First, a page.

Blanchette: Culture of Pete gains followers
SEATTLE – Now on sale at the Seattle Seahawks team store: khaki pants and rumpled navy hoodies, essentials from The Pete Carroll Collection.
Got to beat that old Pork Chop Womack replica jersey you used to wear on Sundays, right?
Does it ever. Beats it badly.
Just the way the San Francisco 49ers were beaten Sunday in the Seahawks’ 35th season opener, a turn of events few outside of the war room down at the team’s Renton headquarters saw coming. Despite playing the fashionable pick to win the NFC West – if there is such a thing as fashionable in that Village of the Damned – and running exactly four offensive plays the first quarter, the Seahawks rolled 31-6 and 67,044 at Qwest Field rocked.
If it wasn’t enough to make you completely buy into the Culture of Pete immediately, at least you had to acknowledge that, hey, maybe he has something here beyond the arm-pumping and Beverly Hills abrazo – though there was certainly plenty of that even late into the coach’s first game on the Seahawks sideline, as quarterback Matt Hasselbeck reported.
“Charlie (Whitehurst, his backup) and I were sitting there talking and (Carroll) was trying to get the crowd into it more,” Hasselbeck tattled. “Then he came over to us and asked us to get the crowd into it more.”
This is pretty rich. As he bailed from USC, the rap on Carroll was that his guys were virtual pros. Well, in Reggie Bush’s case, not virtual – was a pro. But Carroll’s NFL rap is that he’s too Joe College.
Maybe. But the man is really about business.
Or maybe you weren’t paying attention over the last couple of weeks when he made seven roster moves after the “final” roster cutdown to 53. Three recent moves were offensive linemen, including the all-important left tackle – Tyler Polumbus – to cover Hasselbeck’s blind side. So manic was the shuffle that Carroll initially couldn’t remember Polumbus’ first name last week.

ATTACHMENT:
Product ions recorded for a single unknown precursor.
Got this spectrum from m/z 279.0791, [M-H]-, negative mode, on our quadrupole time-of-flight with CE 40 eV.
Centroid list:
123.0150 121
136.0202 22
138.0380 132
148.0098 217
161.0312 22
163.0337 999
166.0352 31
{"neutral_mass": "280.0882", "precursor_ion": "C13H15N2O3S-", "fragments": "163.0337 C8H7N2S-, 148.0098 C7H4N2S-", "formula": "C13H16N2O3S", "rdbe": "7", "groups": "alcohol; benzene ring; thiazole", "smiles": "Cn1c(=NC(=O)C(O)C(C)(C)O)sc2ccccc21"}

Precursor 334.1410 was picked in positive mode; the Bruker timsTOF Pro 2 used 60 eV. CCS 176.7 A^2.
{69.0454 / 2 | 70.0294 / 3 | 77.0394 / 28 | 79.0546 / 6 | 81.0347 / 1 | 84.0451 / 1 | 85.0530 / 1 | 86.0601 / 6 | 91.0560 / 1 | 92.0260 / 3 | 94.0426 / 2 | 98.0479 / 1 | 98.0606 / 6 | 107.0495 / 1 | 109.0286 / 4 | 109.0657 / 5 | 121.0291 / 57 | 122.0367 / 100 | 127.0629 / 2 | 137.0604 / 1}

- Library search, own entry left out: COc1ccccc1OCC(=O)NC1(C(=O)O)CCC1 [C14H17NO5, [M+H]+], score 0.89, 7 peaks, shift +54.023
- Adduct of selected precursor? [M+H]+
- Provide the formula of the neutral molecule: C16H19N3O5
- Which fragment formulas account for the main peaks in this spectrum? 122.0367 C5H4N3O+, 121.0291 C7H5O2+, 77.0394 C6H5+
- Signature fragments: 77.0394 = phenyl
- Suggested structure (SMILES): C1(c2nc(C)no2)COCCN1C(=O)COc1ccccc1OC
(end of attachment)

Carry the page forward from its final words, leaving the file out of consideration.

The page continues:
“He said I can call him ‘Troy’ from now on,” Carroll cracked Sunday.
In all, 27 of the 53 players on the roster have arrived since Carroll began, uh, sharing authority with general manager John Schneider, the biggest aggregation of tired-and-poor this side of Lady Liberty. And that’s just the latest in churn that began last season with the sacking first of GM Tim Ruskell and then coach Jim Mora merely because Carroll was available. Just how serious the new regime was about change was revealed in eating receiver T.J. Houshmandzadeh $6 million guarantee.
“This is what he built,” said strong safety Lawyer Milloy, who played for Carroll in the coach’s last, lamentable NFL experience in New England in 1999. “That’s what different about him this time from the last time. He has more control of the operation and he came back into the league with a clear vision of how to get this thing done.
“I don’t think he’d be here if he didn’t have that, especially given where he’s at in his life. How can you see your plan pan out if you don’t have total control?”
Even if with all the comings and goings of late, it seemed out of control.
“Everyone wants to focus on the moves,” said receiver Mike Williams, perhaps Carroll’s biggest reclamation project, “but they don’t want to focus on why the moves were made and more importantly who the guys are that we’re bringing in. Guys like Stacy Andrews, who’s played in this league, and Michael Robinson, who’s a tough guy, a core guy.
“The guys who come in here fit what we’re trying to get done.”
Other than Polumbus, of course, the last flurry of roster moves mostly was to shore up the depth. There are six starters new to the team, but most had been working in those roles through the offseason. Milloy is a 14-year NFL veteran and, along with cornerback Marcus Trufant, a steadying hand on a defense that surrendered just two field goals in three 49ers possessions inside the 10-yard line. Likewise, Hasselbeck – aside from a bizarre first-pass interception – made masterful decisions that allowed the offense to weather that first quarter that wasn’t.
“The lessons are really strong for us,” Carroll said, “that you just hang.”
He means for the long term, too. There will be more adversity and tougher games dead ahead. His message wasn’t that Sunday was too good to be true, but that it needs to be more than temporary. The proof is in the comings and goings.
“From a player’s standpoint, I’m honored to be here because I know I’ve earned my spot,” Milloy said. “He’s quick to get rid of somebody who doesn’t buy into what his vision of success is. So anybody who’s here should be proud.”
Because he’s part of the Pete Carroll Collection.